Well 20% would be something like 250,000 units a year, going on 2018 residential installation rates. That’s a huge opportunity.
And the standard size is around 10kW?
Anything from around 8kWh to 14kWh. With storage, it is a classic example of our [WA] market and the lack of ability of other players to compete [for residential electricity retail], being limited. We would love to be able to come in and offer clients innovative tariffs that really incentivize clients to use batteries – things like real-time pricing, peak or off peak pricing, things like demand response – you would see the market really take off a lot more. But unfortunately we are restricted from doing that.
The next step being the sonnen community or Senec Cloud, where grid services can potentially be supplied by these distributed batteries also, is that right?
Correct. And the thing is that’s exactly what this grid needs at the moment. We are seeing negative prices during the day. The energy minister is coming out and saying that there are challenges to the grid – and batteries are a big part of the solution there. But the market isn’t in a position to really incentive that to happen.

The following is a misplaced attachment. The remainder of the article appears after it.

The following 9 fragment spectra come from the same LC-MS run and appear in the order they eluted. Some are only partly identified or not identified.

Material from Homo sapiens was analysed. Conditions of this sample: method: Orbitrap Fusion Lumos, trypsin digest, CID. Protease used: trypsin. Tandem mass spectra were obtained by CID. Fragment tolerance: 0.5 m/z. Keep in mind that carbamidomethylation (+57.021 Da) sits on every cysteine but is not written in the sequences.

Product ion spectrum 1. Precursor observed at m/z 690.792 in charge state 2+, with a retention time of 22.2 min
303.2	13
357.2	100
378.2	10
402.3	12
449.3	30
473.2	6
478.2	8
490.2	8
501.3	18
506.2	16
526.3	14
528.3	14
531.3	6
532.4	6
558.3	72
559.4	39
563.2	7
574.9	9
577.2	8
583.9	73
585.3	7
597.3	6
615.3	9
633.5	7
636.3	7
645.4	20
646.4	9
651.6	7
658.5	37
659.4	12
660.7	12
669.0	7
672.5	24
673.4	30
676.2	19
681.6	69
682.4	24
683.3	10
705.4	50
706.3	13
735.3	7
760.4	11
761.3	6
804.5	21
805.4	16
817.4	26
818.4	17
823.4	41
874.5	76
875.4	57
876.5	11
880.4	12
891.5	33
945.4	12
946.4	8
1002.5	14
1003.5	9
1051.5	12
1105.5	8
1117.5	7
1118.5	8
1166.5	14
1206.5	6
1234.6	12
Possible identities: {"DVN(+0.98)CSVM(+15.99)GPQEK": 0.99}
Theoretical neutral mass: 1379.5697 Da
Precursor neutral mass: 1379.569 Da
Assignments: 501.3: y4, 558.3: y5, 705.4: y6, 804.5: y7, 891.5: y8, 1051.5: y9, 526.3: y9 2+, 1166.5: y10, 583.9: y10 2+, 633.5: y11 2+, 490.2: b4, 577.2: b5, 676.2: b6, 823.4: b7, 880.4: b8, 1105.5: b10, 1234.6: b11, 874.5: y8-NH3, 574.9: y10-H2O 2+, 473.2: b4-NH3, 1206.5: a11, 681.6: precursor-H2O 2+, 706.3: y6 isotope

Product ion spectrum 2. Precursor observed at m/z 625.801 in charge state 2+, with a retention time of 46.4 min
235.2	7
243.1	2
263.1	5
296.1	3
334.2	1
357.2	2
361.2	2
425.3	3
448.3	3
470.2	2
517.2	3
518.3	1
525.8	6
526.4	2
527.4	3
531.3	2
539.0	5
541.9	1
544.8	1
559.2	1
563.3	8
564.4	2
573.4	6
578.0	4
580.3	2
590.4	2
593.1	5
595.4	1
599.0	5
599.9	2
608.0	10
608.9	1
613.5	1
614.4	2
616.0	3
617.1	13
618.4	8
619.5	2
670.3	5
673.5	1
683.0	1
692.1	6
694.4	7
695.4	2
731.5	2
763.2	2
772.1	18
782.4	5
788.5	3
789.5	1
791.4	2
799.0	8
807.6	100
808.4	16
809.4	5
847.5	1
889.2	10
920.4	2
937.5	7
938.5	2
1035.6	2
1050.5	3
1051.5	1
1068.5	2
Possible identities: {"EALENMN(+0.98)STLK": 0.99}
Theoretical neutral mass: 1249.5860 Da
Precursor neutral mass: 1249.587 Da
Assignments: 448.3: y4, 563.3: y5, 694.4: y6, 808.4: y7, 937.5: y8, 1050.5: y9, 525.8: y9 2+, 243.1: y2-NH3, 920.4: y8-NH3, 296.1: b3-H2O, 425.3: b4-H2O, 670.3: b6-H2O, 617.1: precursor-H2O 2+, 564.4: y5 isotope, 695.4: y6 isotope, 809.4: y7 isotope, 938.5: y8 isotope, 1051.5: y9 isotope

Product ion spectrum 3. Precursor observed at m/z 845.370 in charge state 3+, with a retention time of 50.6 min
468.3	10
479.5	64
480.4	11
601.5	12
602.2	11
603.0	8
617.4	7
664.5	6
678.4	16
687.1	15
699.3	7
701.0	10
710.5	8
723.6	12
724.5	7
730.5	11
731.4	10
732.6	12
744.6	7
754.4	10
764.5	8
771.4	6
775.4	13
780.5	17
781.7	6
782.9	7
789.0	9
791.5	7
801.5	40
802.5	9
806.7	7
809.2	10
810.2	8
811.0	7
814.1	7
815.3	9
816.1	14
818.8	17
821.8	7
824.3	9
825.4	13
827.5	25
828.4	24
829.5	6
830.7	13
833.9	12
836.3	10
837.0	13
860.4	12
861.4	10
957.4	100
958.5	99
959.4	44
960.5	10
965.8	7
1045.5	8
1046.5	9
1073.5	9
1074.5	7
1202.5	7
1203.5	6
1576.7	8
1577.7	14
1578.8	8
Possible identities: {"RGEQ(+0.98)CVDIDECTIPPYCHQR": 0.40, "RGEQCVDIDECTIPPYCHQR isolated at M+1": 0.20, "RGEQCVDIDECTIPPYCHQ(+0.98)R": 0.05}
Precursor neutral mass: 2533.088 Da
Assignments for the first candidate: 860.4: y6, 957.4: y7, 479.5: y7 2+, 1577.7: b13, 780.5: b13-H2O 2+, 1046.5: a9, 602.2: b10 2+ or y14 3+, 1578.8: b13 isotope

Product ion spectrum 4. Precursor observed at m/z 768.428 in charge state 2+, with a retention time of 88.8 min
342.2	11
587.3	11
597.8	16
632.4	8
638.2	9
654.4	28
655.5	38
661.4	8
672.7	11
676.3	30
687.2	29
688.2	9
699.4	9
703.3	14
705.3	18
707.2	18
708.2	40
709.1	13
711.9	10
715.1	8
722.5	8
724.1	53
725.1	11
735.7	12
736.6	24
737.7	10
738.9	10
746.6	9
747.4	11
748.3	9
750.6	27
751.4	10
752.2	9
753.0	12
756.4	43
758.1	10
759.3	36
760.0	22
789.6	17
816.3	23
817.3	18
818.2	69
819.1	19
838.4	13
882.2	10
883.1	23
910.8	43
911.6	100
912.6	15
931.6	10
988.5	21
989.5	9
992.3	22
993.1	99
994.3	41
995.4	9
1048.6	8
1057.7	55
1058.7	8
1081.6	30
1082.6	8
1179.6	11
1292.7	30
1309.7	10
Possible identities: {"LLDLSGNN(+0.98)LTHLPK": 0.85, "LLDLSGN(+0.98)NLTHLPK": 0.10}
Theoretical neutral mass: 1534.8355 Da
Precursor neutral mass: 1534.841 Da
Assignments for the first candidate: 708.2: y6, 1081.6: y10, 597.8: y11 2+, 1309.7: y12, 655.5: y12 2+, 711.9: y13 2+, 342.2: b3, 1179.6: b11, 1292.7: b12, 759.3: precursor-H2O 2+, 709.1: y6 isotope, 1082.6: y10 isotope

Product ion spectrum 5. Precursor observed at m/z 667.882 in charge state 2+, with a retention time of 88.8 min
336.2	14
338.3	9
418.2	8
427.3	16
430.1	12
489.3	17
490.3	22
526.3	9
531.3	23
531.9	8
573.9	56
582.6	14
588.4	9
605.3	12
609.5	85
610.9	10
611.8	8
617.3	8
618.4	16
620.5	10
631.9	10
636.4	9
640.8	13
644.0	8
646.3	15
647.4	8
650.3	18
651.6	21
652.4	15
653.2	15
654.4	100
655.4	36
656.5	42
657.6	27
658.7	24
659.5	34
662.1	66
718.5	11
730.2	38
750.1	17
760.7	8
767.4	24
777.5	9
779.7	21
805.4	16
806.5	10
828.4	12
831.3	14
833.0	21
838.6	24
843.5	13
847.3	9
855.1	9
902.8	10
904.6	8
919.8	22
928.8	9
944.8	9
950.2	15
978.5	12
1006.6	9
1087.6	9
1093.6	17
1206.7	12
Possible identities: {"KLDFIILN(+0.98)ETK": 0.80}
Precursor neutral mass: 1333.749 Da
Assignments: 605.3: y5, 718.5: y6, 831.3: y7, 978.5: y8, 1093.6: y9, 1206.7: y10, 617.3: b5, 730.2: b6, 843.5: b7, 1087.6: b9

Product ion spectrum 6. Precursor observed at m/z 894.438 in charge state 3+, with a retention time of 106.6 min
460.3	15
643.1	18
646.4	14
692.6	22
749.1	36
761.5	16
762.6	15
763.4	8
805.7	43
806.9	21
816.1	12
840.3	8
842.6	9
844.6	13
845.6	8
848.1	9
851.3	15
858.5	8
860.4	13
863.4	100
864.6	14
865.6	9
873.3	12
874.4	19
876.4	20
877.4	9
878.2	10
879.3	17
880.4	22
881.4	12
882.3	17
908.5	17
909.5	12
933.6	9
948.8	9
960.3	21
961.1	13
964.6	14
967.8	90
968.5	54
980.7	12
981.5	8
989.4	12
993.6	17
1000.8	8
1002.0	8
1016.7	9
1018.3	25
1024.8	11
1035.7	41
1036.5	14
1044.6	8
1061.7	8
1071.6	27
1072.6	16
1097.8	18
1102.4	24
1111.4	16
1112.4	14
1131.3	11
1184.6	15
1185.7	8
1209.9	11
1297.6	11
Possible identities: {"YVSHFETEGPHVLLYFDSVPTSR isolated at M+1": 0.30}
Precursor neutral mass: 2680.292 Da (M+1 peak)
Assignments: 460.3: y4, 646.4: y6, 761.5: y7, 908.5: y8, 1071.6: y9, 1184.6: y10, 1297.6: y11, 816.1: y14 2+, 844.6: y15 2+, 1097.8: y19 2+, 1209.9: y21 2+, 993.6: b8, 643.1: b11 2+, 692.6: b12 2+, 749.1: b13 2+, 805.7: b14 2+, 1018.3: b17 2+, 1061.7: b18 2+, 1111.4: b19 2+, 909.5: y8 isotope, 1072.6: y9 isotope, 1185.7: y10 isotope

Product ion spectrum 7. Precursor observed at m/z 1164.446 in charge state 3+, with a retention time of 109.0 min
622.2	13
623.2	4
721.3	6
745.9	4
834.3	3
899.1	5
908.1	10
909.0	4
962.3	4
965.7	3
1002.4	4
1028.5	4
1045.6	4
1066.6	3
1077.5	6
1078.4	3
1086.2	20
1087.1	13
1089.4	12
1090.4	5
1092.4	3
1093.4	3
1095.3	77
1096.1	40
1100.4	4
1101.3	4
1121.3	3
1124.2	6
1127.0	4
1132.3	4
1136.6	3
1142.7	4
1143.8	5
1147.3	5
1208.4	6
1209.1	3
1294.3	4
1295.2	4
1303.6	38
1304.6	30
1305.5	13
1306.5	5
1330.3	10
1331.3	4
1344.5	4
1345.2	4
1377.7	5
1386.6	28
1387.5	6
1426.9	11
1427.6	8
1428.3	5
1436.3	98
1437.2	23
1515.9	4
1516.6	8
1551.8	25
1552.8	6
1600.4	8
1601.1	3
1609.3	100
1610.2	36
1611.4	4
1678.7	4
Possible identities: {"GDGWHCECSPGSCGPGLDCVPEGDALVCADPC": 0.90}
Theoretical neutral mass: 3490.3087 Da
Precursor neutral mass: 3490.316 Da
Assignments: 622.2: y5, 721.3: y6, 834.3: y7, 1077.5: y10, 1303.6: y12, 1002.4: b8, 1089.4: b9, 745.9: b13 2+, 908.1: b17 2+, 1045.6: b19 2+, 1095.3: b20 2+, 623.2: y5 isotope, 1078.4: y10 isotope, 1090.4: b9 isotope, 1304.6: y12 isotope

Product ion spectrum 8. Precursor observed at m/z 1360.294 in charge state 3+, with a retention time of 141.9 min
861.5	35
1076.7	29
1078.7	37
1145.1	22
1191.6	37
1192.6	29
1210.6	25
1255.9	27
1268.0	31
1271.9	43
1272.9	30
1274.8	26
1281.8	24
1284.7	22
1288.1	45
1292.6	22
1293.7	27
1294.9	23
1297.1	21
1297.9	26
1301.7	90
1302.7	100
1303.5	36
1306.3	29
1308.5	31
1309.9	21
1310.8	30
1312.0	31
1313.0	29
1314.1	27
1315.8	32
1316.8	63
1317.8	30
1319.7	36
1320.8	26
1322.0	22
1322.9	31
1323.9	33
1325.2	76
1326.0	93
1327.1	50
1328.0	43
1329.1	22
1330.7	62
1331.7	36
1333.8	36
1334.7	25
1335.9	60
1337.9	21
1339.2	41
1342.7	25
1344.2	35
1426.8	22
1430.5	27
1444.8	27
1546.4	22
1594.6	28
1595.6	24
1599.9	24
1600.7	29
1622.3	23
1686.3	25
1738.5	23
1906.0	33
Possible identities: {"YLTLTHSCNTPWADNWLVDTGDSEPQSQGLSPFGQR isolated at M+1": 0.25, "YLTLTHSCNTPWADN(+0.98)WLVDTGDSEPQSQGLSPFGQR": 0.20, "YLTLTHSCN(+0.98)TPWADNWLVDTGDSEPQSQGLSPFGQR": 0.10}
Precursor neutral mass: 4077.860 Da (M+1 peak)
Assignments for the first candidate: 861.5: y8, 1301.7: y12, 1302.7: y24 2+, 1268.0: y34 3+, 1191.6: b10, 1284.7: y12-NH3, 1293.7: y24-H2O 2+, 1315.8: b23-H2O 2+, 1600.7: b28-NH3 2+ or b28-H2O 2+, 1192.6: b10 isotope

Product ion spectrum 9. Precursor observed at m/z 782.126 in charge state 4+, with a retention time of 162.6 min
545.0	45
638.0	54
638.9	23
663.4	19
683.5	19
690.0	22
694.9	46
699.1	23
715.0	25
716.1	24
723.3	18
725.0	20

In conversations with customers, how would you describe the motivation for householders to purchase a battery – because we know that the financials don’t always stack up?
A lot of the time the initial driver for the customer is to go off the grid: to ‘stick it to the man’, be completely independent, and for that feeling of independence. We try to talk people down from that position and to say, ‘you want to be connected to the grid, now and in the future.’ The grid is an opportunity to transact, to sell energy, and to really connect in. And when customers hear that they get quite excited. But, of course, we’re not there yet.